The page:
Cars are a lot less mechanical these days and a car manufacturer is not a software company. OEMs need the help of a supplier a company that lives and breaths software. Cars are changing, OEMs need to do the same.
Qualcomm has a holistic approach to how they are looking at the car of today and tomorrow. Don Dahlmann and I got to sit down with Thomas Dannemann, Director of Product Marketing at Qualcomm CDMA to get a better understanding of their technology and their approach to autonomous drive and the future of mobility.
Until now OEMs looked to add new technologies simply by adding more and more CPUs to the car, this approach does not work anymore, hardware and software need to be looked at together. Holistically.
Qualcomm has four technology pillars, Telematics, the technology that connects the car to the internet. Part of that is the connectivity over WiFi and Bluetooth as well as V2X technology. The Digital Cockpit controls all the display’s inside the car and controls the user experience for the driver. Autonomous driving technology and all the technologies needed to make support it. Finally, we have the car-to-cloud business model where they offer new services and business models to the OEMs to keep the cars up to date.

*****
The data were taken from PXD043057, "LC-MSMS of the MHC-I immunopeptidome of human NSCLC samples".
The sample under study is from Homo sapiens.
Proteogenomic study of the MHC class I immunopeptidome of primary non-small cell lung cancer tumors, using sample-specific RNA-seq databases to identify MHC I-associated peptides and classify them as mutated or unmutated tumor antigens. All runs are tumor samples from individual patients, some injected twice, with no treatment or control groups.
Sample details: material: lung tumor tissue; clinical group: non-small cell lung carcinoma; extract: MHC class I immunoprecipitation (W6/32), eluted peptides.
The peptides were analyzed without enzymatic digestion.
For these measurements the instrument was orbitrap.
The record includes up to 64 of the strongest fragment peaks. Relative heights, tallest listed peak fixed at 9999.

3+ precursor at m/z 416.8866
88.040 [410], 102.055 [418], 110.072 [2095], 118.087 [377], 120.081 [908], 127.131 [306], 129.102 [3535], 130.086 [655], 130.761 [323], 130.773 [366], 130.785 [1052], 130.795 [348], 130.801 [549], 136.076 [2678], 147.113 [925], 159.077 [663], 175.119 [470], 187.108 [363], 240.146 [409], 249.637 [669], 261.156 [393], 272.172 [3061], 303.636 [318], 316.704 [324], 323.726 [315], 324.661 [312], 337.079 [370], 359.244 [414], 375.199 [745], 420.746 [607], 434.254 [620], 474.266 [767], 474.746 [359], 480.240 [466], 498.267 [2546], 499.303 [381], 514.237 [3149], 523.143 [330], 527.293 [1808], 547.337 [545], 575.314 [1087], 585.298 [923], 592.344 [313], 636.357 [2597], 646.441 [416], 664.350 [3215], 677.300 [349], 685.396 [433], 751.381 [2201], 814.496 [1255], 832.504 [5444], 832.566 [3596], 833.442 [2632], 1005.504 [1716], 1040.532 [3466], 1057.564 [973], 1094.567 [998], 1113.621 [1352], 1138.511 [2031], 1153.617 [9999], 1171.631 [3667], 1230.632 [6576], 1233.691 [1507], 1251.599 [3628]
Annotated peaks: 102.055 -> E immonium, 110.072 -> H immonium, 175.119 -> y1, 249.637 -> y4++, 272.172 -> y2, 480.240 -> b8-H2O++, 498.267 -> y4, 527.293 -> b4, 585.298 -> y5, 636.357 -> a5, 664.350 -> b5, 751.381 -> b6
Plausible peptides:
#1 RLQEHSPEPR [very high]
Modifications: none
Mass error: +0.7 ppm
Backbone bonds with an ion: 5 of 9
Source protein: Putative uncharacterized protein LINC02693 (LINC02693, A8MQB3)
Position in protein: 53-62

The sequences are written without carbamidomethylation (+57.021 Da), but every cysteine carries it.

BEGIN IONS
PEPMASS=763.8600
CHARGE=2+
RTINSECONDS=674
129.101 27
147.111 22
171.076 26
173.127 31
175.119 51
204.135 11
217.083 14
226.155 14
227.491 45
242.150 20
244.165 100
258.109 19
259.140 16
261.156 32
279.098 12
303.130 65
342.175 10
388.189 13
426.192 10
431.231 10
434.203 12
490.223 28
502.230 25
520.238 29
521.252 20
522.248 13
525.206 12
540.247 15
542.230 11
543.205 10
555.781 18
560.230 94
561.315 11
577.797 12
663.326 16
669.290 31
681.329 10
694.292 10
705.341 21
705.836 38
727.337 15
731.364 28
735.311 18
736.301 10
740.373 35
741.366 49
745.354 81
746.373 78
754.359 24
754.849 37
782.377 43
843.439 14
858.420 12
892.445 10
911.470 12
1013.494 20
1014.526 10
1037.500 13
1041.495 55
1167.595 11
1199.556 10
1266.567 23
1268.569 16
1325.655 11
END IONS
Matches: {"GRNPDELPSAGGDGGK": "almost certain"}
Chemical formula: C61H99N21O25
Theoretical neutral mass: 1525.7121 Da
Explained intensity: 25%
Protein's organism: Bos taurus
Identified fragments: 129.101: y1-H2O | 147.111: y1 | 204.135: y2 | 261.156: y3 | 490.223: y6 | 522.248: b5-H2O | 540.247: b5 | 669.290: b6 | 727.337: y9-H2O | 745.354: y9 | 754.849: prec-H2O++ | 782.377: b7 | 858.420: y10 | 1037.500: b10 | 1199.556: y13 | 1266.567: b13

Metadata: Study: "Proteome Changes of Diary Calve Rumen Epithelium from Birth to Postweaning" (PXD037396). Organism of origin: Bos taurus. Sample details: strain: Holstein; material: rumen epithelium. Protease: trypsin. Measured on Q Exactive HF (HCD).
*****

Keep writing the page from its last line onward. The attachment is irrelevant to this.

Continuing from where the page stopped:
Once the car is connected, automakers can continue to provide subscription services such as roadside assistance, software updates, video streaming, upgrade or provide new features on a customer need basis. These car-to-cloud services will provide new revenue streams for the automotive industry and look to improve the driver experience.
The car is a mobile device, a smartphone on wheels. Qualcomm’s Digital Chassis centralizes the compute of the car. OEMs will have access to a full suite of technology for creating connected and intelligent vehicles that are highly customizable, experiential, and upgradable.
Qualcomm is no newcomer to the auto industry. The company has been working with carmakers since 2004, providing 3G and 4G chips for streaming and on-board telematics, connecting cars to the cloud and delivering computing solutions for a wide array of vehicles. But the next decade will be even busier: already, it has working relationships with 23 of the 26 major car brands, with a 10-year, $10 billion pipeline in place.
What is interesting about Qualcomm is they have the experience to replicate in the automotive industry what they have done in mobile. They have decades of experience creating a platform that is horizontal and that builds a robust, sustainable ecosystem.
This is what the automotive industry is missing at the moment and it’s one of Qualcomm’s core competencies.